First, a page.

Over the next four years, local government will bear tight budgets while facing the spiralling cost of carbon and the imperative to reduce carbon emissions by 20 per cent in less than a decade. Never has local government needed to act sustainably more than now.
In 2009, as a nation, we committed ourselves to a legally-binding EU target to cut carbon emissions by 20 per cent by 2020. But while the Green Deal looks set to secure the energy efficiency of our homes, we now need local government to do its part too. Given the sprawling nature of its empire, and the as yet unquantified emissions from its propertym the vast and disparate local government estate is the obvious target for slashing emissions.
Moreover, the environmental imperative is underpinned by the recent recession, and the dramatic cuts required to local government spending. Savings need to be made quickly, and again, local government property, valued at an incredible £250 billion, seems a likely top target. Managing that property represents one fifth of local governments’ annual expenditure - downsizing such large outgoings could save significant sums.
Tight budgets for both cash and carbon mean that sustainable property management should be prioritised by councils counting the pennies.
This is only more true in light of the cost of carbon, which is high and increasing. To produce a tonne of carbon emissions costs somewhere in the range £150 to £200. The Carbon Reduction Commitment will build on this cost, charging an extra £12 per tonne emitted. Although small change in light of the initial outlay, the average cost to participant organisations will be £200,000 a year from 2012.
Meanwhile, continuously updated building regulations are demanding ever greater environmental efficiency - by 2018, all new public sector buildings are destined to be zero carbon. This is currently an incredibly ambitious target for much of local government.
So for local authorities, carbon will soon be a luxury; one they can ill afford with smaller budgets. Surely, now is the time for sustainability to be taken seriously. But is there a problem?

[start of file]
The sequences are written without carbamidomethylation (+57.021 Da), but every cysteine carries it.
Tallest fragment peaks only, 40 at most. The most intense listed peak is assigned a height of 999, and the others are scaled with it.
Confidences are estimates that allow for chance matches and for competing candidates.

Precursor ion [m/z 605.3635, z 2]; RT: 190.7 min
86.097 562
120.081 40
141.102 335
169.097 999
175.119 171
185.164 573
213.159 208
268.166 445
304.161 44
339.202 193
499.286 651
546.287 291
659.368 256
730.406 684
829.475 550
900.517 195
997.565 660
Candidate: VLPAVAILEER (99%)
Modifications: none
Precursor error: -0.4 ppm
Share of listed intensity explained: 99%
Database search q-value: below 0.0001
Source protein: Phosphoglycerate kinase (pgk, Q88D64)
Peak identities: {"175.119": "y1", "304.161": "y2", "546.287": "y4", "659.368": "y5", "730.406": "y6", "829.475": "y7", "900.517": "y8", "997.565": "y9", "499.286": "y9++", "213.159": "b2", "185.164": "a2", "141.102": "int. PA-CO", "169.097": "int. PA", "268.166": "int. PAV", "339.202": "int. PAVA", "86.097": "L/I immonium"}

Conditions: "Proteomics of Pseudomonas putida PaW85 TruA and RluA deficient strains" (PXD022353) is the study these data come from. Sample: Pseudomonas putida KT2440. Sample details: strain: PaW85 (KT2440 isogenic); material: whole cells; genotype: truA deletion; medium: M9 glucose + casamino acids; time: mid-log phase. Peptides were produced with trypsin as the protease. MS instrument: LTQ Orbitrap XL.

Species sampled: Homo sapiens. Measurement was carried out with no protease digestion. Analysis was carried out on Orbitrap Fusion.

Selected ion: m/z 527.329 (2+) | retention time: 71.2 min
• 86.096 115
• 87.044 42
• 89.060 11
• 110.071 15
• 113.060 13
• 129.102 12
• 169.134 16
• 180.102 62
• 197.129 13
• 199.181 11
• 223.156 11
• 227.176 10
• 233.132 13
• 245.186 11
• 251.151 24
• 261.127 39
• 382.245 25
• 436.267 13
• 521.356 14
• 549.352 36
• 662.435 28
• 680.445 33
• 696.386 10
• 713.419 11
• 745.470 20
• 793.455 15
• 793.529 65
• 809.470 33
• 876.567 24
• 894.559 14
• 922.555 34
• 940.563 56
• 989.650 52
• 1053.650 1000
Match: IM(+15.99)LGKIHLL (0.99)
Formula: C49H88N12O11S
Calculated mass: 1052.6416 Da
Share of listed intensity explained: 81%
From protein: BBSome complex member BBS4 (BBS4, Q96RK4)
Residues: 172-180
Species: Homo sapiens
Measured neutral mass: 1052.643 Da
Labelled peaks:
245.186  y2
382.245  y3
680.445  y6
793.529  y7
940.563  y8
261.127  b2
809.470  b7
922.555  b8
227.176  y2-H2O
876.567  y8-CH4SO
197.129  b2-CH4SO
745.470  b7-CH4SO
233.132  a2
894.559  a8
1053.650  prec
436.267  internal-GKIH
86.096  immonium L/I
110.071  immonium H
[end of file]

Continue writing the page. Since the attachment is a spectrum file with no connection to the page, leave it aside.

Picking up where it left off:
We’re asking local government, in facing substantial cuts, to spend less, yet to meet higher and higher environmental standards, all the while maintaining the quality of service delivery, if not improving it. Are we asking the impossible?
Not at all. As Chair of an inquiry investigating how the public sector could improve the sustainability of its estate management, I have seen that local government can in fact do more – much more – with less.
Leaner and greener
The findings of the report - Leaner and Greener: Delivering Effective Estate Management - produced by the Westminster Sustainable Business Forum, are clear. If local government follows the recommendations of the inquiry’s report, it can not only save £7 billion a year in running costs, but it can also improve environmental efficiency and improve services.
Through streamlining office space use, sharing with other service providers and local authorities, local government can reduce space requirements by up to 30 per cent, thereby diminishing carbon emissions. Operational cost savings of £7bn a year would follow, and moreover, for the space that remains in use, local government can save a further £190 per m2 per year by following a suite of sustainability measures.
Indeed, through following such estate management practices, councils throughout the UK are already experiencing the benefits. For example, Southwark Council, in consolidating and greening its office buildings, has reduced running costs by £3 million a year and cut carbon emissions by 1,781 tonnes a year. With plans to reduce CO2 emissions by 44 per cent by 2016, the Council is now planning to continue this work, driven forward by the rewards realised so far; rewards which local authorities across the UK cannot afford to ignore in these stringent times.
Importantly, service delivery can also be improved significantly by these methods. Kent County Council has brought together sixty service providers in creating a one-stop-shop of services for residents. Through working in partnership, sharing facilities, and operating sustainably, Kent CC will deliver services more effectively. Other councils, such as St Edmundsbury and Suffolk report a whole host of additional 'soft' benefits, ranging from increased staff productivity to lower sickness and turnover rates. Sustainable offices make work a nicer place to be. This is delivering more with less.
We are in a time of environmental and economic flux, which while often challenging, poses the opportunity for positive change. I urge local government to embrace this opportunity, and to start using public property in a leaner, greener way.
Matthew Hancock is Conservative MP for West Suffolk and Chair of the Westminster Sustainable Business Forum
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